The Top 5 Reasons You Don’t Have Repeat Customers
By Jason Grunberg | June 12, 2018
Loyal customers are the most valuable customers. Our most iconic brands are known for cultivating long-standing relationships and creating the ever-valued “tribe” of repeat customers, who become enthusiasts and advocates. Its why we still line up at the Apple Store for a launch, why there are two or three brand names that dominate our closet, why our coffee comes from Starbucks, Dunkin’ Donuts or McDonald’s (never and, always or).
What then, prevents shoppers from becoming loyal customers? Why are only 20% of customers – and often, far fewer – the ones who generate the revenue? We asked 300 retail and media executives a variation on this question in a study conducted with Forbes Insights. Our goal was to discover how they approach customer retention and how they leverage it throughout their enterprises.
We asked them: What are the top 2 internal barriers that prevent people from becoming repeat customers of your business?
The answers were sobering.
Three out of five answers: “Internal disarray”
Three of the most-common reasons that customers don’t come back have everything to do with a company’s organization, leadership and management.
- The most frequently-cited internal barrier to customer loyalty was “lack of consistent marketing efforts and communication,” chosen by 51% of respondents. Yes, that can be a technology problem. Marketers can’t always have the ability to easily see which customers have been contacted through which channels or the ability to coordinate campaigns (with or without any level of personalization). But often it’s a leadership, organizational design and data strategy challenge. The one hand (traditional marketing) doesn’t know what the other (digital marketing) is doing.
- Forty percent of marketing executives cited lack of modern, enabling technologies as a reason they don’t have many repeat customers. That’s likely another sign of internal confusion.
- The third, equally dismaying reason that marketers believe customers don’t return to shop with them repeatedly is “poor/inconsistent customer service.” Again, that’s all about internal management, or the lack of it.
Two out of five answers: Technology
Front-line marketers absolutely understand the value of modern technology. However, our research found that they often have difficulty translating that conviction to those higher up in management.
- Forty percent of retailers struggle with repeat customers due to a lack of seamless, omnichannel shopping experiences. And, of course, that’s something that an investment in the appropriate technologies alongside changes in operations can provide. The tough part is that at least 40% of marketers know they need a seamless, omnichannel shopping experience. But they still struggle with persuading their organizations to adopt this pillar of modern digital marketing. Given the size of the initiative, many most likely don’t know where to start.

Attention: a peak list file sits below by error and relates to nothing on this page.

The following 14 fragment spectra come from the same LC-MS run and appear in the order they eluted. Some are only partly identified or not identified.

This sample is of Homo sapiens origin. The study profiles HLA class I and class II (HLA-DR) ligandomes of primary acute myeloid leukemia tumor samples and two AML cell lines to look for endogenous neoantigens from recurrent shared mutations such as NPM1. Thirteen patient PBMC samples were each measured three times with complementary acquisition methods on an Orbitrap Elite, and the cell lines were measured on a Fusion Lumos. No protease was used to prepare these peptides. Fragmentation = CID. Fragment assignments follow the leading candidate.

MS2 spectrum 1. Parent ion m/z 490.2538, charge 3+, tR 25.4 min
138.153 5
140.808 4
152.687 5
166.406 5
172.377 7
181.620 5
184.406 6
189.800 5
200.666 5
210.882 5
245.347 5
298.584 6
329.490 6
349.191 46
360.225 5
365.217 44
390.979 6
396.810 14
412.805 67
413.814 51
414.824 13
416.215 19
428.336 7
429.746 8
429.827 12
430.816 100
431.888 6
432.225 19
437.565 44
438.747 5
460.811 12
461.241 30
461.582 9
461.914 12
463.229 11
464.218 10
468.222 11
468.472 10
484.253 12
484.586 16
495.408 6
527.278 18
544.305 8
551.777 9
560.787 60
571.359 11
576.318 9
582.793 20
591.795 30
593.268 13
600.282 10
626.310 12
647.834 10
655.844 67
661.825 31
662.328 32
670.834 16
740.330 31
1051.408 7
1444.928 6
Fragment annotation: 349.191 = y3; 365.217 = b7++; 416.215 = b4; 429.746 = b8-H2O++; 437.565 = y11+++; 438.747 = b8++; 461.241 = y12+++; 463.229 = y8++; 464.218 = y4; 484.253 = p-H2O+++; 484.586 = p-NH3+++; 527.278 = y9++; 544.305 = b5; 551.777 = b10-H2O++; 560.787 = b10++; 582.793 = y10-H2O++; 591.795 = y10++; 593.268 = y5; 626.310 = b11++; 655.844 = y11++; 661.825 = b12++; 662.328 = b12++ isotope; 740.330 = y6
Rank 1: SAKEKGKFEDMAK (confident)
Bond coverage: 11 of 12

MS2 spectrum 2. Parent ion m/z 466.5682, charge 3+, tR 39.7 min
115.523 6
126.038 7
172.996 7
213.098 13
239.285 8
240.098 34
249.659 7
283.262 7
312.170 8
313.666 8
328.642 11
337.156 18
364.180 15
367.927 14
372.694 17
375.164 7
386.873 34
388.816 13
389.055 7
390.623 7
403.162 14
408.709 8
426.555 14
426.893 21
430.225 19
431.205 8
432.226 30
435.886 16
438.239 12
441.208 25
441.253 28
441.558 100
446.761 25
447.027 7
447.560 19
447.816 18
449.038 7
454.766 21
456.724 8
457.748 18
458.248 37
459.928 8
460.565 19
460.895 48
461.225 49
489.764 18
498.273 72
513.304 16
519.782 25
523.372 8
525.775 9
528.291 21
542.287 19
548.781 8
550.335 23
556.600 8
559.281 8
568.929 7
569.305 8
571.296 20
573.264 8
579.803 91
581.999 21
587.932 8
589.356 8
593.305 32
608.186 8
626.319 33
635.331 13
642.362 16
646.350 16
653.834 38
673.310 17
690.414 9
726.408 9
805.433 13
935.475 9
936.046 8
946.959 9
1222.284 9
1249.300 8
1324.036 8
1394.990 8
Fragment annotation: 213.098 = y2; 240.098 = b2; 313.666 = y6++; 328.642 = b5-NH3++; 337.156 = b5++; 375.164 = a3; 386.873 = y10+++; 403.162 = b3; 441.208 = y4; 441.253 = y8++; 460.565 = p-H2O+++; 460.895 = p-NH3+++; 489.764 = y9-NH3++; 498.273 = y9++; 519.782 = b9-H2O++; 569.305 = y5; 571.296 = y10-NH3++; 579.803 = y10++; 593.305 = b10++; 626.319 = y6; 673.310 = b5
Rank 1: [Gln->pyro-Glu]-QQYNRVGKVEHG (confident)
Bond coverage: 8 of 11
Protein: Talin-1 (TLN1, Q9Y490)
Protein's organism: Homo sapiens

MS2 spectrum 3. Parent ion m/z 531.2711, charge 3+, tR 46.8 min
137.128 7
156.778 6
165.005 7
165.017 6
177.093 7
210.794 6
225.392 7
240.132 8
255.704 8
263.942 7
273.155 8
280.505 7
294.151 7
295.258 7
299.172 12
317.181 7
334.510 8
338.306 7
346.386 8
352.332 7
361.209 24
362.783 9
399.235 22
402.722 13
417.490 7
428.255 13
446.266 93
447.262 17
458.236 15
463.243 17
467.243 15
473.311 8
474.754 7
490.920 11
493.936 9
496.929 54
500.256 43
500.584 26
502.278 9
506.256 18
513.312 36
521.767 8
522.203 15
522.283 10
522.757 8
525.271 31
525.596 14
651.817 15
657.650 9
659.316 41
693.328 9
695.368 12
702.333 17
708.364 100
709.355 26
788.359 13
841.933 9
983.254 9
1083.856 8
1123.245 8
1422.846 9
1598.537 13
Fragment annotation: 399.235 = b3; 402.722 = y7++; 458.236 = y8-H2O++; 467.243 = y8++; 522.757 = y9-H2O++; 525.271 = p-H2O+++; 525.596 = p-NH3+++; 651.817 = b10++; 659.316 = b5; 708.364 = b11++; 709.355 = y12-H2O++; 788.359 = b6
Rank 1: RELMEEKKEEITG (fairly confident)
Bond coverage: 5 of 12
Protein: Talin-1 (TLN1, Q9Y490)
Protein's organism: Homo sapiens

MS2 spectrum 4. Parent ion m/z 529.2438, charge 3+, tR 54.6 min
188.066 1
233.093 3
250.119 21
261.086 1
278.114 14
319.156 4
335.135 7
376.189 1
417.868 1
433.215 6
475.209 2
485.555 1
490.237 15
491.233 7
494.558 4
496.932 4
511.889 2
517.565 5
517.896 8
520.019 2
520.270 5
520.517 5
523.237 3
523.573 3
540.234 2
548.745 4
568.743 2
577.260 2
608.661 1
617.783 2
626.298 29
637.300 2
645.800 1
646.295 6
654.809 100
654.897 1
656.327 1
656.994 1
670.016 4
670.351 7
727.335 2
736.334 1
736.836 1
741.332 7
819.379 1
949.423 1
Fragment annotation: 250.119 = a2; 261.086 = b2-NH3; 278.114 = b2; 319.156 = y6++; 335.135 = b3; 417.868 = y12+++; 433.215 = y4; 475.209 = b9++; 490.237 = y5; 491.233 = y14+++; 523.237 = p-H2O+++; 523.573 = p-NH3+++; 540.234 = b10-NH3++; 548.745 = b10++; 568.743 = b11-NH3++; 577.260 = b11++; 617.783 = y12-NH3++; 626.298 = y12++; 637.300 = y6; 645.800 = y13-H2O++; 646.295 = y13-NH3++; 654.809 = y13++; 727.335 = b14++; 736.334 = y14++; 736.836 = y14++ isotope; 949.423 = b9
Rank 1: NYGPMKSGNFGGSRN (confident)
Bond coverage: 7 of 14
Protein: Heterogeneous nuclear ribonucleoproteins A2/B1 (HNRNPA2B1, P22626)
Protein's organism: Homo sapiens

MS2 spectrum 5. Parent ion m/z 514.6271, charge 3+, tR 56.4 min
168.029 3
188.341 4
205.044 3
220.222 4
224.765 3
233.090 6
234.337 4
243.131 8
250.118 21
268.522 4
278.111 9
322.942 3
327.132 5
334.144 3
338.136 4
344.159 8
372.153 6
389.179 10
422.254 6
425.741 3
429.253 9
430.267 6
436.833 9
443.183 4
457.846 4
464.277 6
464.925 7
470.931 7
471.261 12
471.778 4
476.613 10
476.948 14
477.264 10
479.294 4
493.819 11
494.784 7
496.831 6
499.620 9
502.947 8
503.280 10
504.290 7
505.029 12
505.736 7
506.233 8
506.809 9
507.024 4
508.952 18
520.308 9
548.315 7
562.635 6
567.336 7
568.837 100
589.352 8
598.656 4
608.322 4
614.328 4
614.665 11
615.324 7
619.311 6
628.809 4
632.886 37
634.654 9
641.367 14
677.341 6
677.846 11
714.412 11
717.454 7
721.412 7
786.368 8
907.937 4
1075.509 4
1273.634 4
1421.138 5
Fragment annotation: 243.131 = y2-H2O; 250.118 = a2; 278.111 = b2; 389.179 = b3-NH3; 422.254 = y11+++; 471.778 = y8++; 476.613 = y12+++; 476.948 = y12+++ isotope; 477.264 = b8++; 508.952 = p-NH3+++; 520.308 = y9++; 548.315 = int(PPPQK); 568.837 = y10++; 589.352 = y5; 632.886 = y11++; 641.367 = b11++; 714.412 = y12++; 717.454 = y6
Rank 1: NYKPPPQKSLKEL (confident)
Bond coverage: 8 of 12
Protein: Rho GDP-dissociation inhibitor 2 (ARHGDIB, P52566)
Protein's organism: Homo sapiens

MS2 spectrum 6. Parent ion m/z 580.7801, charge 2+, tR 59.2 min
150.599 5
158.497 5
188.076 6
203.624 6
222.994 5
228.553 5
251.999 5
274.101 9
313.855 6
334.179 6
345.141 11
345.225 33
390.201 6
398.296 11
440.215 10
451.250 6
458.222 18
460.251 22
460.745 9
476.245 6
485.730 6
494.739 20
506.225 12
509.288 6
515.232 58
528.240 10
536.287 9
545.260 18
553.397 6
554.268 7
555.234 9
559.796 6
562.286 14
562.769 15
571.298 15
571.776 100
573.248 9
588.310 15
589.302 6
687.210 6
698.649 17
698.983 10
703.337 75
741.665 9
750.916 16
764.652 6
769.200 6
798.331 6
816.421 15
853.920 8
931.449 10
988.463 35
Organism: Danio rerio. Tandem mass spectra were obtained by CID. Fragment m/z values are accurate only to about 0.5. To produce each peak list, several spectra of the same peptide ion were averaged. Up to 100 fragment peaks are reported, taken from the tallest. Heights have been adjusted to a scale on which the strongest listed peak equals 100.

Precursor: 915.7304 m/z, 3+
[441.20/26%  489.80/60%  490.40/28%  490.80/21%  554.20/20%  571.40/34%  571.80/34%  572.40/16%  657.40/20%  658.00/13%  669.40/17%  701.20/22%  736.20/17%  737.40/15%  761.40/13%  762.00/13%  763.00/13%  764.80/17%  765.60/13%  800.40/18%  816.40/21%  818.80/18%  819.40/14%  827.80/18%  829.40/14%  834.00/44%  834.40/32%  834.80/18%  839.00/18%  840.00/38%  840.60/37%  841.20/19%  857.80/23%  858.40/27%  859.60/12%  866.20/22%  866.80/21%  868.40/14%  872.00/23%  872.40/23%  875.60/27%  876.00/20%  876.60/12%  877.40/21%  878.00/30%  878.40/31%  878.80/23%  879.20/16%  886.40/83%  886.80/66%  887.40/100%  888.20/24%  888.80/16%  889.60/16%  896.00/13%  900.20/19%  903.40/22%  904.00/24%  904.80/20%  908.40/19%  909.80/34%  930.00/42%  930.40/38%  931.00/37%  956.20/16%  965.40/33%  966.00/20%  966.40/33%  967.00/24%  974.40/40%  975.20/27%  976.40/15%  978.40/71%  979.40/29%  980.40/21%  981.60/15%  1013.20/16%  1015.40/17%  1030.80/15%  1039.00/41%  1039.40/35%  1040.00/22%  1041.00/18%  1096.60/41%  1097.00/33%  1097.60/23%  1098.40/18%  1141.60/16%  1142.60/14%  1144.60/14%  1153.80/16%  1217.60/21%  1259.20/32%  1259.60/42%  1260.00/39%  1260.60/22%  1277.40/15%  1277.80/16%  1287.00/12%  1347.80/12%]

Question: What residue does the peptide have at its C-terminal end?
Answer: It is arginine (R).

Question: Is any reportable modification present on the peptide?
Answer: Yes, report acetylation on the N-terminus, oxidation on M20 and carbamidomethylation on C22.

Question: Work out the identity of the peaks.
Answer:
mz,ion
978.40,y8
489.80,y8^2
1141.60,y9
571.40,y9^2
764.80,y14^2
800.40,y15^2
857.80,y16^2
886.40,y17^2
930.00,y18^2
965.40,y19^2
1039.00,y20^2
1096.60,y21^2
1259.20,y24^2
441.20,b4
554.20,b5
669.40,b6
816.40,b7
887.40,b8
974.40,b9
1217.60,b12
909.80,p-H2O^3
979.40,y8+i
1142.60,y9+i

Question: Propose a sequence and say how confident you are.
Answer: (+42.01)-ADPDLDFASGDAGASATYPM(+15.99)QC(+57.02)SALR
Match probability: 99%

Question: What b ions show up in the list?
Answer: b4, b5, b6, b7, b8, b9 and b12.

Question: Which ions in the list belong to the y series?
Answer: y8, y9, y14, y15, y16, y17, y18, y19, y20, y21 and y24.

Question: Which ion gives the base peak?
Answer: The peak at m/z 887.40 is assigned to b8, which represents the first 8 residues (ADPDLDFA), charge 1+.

- Lack of personalization, chosen by 27% as a reason customers don’t become more loyal, presents similar issues. Investment in technology can allow personalization, and even small steps along the road to personalization can make a big difference. Given the importance of data in personalization, this barrier might speak as much to technology challenges as it does to data governance. If marketing doesn’t have a stake in customer data ownership, that data goes unused as a resource.
These conundrums illustrate why we always advise clients to start by identifying their goals and then work backwards from there. When everything is a priority, nothing gets accomplished. As budgets shift in terms of technology buying power, marketing must have a seat at the table. This is especially important when it comes to operations around the customer experience, managing data and developing the insights necessary to reset goals.
Until marketers prioritize long-term profitability over short-term conversion, the conversations necessary to overcome these barriers will stay in the minds, rather than become matter.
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